Effects & Potential Hazards of RF EMF.

Regulatory / Exposure Guidance
(cont.)


IEEE C95.1
-
1991 (1999 Edition), IEEE Standard
for Safety Levels with Respect to Human
Exposure to Radio Frequency Electromagnetic
Fields, 3 kHz to 300 GHz


IEEE C95.2
-
1999, IEEE Standard for
Radiofrequency Energy and Current Flow
Symbols


IEEE C95.3
-
1991, IEEE Recommended Practice
for the Measurement of Potentially Hazardous
Electromagnetic Fields
-

RF and Microwave

Selected Bibliography


Adey, WR et al. Spontaneous and nitrosoursea
-
induced primary tumors of the central nervous
system in Fischer 344 Rats exposed to frequency
modulated microwave fields. Cancer Research,
60: 1857
-
1863, 2000.


Elwood JM. A Critical Review of Epidemiologic
Studies of Radiofrequency Exposure and Human
Cancers. Environ Health Perspectives, 1999:107
(suppl 1): 155
-
168




Selected Bibliography (Cont.)


Inskip, PD et al. Cellular telephone use and brain
tumors. New England Journal of Medicine,
January 11, 2001.


Inskip, PD. Frequent radiation exposures and
frequency
-
dependent effects: the eyes have it.”
Epidemiology, 12(1):1
-
4, 2001.


Johansen, C et al. Cellular telephones and cancer


a nationwide study in Denmark. Journal of the
National Cancer Institute, 93(3): 203
-
07, 2001.

Selected Bibliography (Cont.)


Lai, H; Singh, NP. Acute low
-
intensity
microwave exposure increases DNA single
-
stranded breaks in rat brain cells.
Bioelectromagnetics 16(3):207
-
210, 1995.



Lai, H; Singh, NP. DNA single
-

and double
-
strand
DNA breaks in rat brain cells after acute exposure
to low
-
level radiofrequency electromagnetic
radiation. International Journal of Radiation
Biology, 69:513
-
521, 1996.


Selected Bibliography (Cont.)


Krewski, D et al. Potential health risks of
radiofrequency fields from wireless
telecommunications. Journal of Toxicology &
Enviornmental Health Part B: Critical reviews,
4(1): 1
-
143, 2001.



Krewski, D et al. Recent advances in research on
radiofrequency fields and health. Journal of
Toxicology & Enviornmental Health Part B:
Critical reviews, 4(1): 145
-
159, 2001.

Selected Bibliography (Cont.)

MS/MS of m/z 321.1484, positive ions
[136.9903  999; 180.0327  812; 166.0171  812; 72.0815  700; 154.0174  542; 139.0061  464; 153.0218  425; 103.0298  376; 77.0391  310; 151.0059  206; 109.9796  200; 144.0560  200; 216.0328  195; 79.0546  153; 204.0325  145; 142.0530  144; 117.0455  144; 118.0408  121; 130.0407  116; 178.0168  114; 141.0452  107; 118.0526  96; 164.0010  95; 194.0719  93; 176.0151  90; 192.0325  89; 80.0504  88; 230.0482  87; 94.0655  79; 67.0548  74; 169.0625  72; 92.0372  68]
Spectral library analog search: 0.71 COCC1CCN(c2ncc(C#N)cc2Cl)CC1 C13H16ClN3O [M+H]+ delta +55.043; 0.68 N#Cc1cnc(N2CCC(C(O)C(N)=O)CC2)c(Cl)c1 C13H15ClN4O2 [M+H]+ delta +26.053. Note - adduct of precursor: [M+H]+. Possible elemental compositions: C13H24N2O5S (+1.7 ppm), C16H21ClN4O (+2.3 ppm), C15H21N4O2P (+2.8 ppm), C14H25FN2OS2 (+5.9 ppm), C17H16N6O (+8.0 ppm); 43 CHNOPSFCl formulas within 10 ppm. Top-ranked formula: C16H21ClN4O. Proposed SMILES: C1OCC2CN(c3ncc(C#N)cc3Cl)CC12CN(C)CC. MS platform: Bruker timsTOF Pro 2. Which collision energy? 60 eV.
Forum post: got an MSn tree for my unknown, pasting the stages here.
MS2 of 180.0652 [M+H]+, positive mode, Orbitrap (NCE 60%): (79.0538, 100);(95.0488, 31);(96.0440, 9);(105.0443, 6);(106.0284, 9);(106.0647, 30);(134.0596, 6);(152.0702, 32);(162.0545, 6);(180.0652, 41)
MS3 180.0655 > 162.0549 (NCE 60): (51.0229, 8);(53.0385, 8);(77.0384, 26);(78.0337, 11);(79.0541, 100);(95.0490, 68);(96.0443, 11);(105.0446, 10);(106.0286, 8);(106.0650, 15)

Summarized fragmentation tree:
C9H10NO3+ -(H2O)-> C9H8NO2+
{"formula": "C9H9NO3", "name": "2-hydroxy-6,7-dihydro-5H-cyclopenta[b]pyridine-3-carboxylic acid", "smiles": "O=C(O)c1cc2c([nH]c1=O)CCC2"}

Morgan, RW et al. Radiofrequency exposure and
mortality from cancer of the brain and
lymphatic/hematopoietic systems. Epidemiology,
vol. 11(2): 118
-
27, 2000.


Moulder, JE et al. Cell phones and cancer: what is
the evidence for a connection? Radiation
Research; 151(5): 513, 1999.


Muscat, JE et al. Handheld cellular telephone use
and risk of brain cancer. JAMA, 284(23): 3001
-
7,
2000.

Selected Bibliography (Cont.)


Park, RL. Cellular telephones and cancer : how
should science respond? Journal of the National
Cancer Institute, 93(3): 166
-
67, 2001.


Repacholi, M et al. Lymphoma incidence in Eu
-
PIM
-
1 transgenic mice exposed to 50 Hz magnetic
fields for up to 18 months: experimental
methodology and exposure system. 17th Annual
Meeting of the Bioelectromagnetics Society, June
18
-
22, Boston, MA, 1995.

Selected Bibliography (Cont.)


Stang, A et al. The possible role of
radiofrequency radiation in the development of
uveal melanoma. Epidemiology, 12:7
-
12, 2001.


Sienkiewicz, ZJ et al. Low level exposure to
pulsed 900 MHz microwave radiation does not
cause deficits in the performance of a spatial
learning task in mice. Bioelectromagnetics, vol.
21: 151
-
158, 2000.

Selected Bibliography (Cont.)


Stewart, W. Mobile phones and health.
Independent Expert Group on Mobile Phones
(IEGMP) // Website:
http://www.iegpm.org.uk/IEGMPtxt.htm//



Vijayalaxmi et al. Cytogenetic studies in human
blood lymphocytes exposed in vitro to
radiofrequency radiation at a cellular telephone
frequency ( 835.62 Mhz, FDMA) Radiation
research, 155: 113
-
121 2001

Selected Bibliography (Cont.)


Inquiry into Electromagnetic Radiation,
Parliament of the Commonwealth of Australia,
Report of the Senate Environment,
Communications, Information Technology and the
Arts References Committee, May 2001,
http://www.aph.gov.au/senate/committee/ecita ctte/EMR/contents.htm